Part 2 of the author's "Gendering Tales: A Feminist Reading of Seven Wonder Tales"
The task of collecting and translating tales from storytellers is neither simple nor easy, because numerous reasons. First, the sociopolitical events that swept Morocco during the last century introduced a 'modern' westernized lifestyle which seriously threatened the oral legacy, preventing the elders of most communities from transmitting their cultural wealth to the next generation, who was busy identifying with newly introduced ideals and cultural models imported from the conquering west through mass media. Oral literature became 'folklore', meant to entertain tourists and interest ethnographers in search of 'primitive' forms of narrative. For these reasons, old people started forgetting huge collections of tales no one cared to hear. The second problem is therefore to refresh the tellers' memories through showing interest in their cultural heritage. One conversation is never enough; the researcher needs whole days of continuous questions and enquiries before tales flow like a river long kept by a dam and set free at last. It is almost impossible, at that time, to stop the teller from remembering dozens of stories, anecdotes, proverbs, songs and parables that would require hundreds of papers to cover them all. The next problem that emerges is that of transcription. Indeed, writing the oral tale kills most of it, for the oral tale is a multi-layered textual structure; it is made of words, of course, but also of intonation, body language, mimicry, facial expressions, eloquent silences and discreet smiles that express more than what could be recorded on a blunt blank page. The whole atmosphere surrounding the teller is sacrificed during the writing, and I apologize for my failure to transmit it to the reader, due to the shortcomings of the written medium. Problems do not stop here, though; the process of translation is further damaging for tales, as it is for most texts situated in different cultural frameworks. Translation is indeed the unavoidable violence I perpetrate on these seven tales to be able to study them, and I apologize for this, as well as for the footnotes who are supposed to constitute a glossary. Writing and translating oral texts are definitely no easy tasks for a researcher, but they are far more rewarding and interesting than working on long-digested supposedly-canonical wonders of a culture other than mine. This is not a chauvinistic stand, but rather a legitimate 'postcolonial' re-evaluation of a culture reduced to touristic attractions.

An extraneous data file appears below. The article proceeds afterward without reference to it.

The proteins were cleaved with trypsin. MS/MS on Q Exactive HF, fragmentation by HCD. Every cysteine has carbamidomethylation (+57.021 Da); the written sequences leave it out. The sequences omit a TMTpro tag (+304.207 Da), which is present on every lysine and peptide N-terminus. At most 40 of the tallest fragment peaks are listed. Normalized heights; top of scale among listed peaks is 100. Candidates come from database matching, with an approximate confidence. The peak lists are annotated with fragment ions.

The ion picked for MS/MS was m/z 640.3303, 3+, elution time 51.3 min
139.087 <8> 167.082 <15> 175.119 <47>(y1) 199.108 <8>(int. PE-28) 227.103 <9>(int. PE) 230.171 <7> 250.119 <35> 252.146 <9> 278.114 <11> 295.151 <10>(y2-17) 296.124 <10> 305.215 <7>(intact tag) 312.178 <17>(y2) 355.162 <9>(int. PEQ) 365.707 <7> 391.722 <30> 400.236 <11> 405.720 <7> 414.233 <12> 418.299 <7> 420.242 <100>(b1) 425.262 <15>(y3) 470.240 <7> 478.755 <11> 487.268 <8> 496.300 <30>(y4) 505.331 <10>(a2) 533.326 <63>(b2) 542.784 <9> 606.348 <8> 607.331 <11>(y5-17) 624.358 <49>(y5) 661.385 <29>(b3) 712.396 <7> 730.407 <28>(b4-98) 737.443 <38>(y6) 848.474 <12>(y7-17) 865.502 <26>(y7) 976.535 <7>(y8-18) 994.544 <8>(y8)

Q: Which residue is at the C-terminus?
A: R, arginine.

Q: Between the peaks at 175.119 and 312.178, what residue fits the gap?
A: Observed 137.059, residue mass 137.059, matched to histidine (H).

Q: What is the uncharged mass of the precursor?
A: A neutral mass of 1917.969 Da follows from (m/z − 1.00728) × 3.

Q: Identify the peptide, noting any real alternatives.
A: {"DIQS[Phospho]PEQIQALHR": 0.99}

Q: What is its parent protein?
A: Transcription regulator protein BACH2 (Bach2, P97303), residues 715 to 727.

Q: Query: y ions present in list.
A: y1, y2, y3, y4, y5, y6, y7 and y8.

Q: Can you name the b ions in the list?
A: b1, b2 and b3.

My grandmother sat before her loom. The sun was already beginning to melt into a purple and orange cream of clouds. She lit the petrol lamp. She selected her wool threads on its faint gleam. Red, blue, white, green, yellow. With these basic colours she wove her stories every night, along with the carpets and quilts she covered her children with. Now I look at the carpet in my mother's house, worn out but still red bright. My grandmother's stories are still as fresh, though her voice now sounds like downtrodden straw.
My grandmother was busy working on her loom, and I was busy devouring the flames in the kanoun with my eyes, wolfing their riotous light with my young and hungry urban eyes. Bulb lights didn't dance that way back home. But here everything was different, even carpets spoke to me. This one was blue, featuring little girls and birds roaming around mazes of merry patterns. Would the little girl catch the bird? I turned back to the fireplace, trying to steal a bite of passion.
"Won't you stop getting yourself into trouble? You'll burn yourself! Come on, come and sit by me, and let me tell you a story. I don't want your mother to come and find you burnt. What would your daddy think?"
But was it safe to hear my grandmother's stories? I looked at my aunt. She had been listening to tales since she was a child, gathering round her with her brothers and sisters while my grandmother uttered her fatal hypnotic words, entrapping her children in silence and awe while she peacefully wove her way to the night. What if I got charmed too? Yet I longed to know about the birds and the girls, so I readily crept to her.
"This is the story of Khoullal El Khadra," she began.
Last modified: 14 December 2001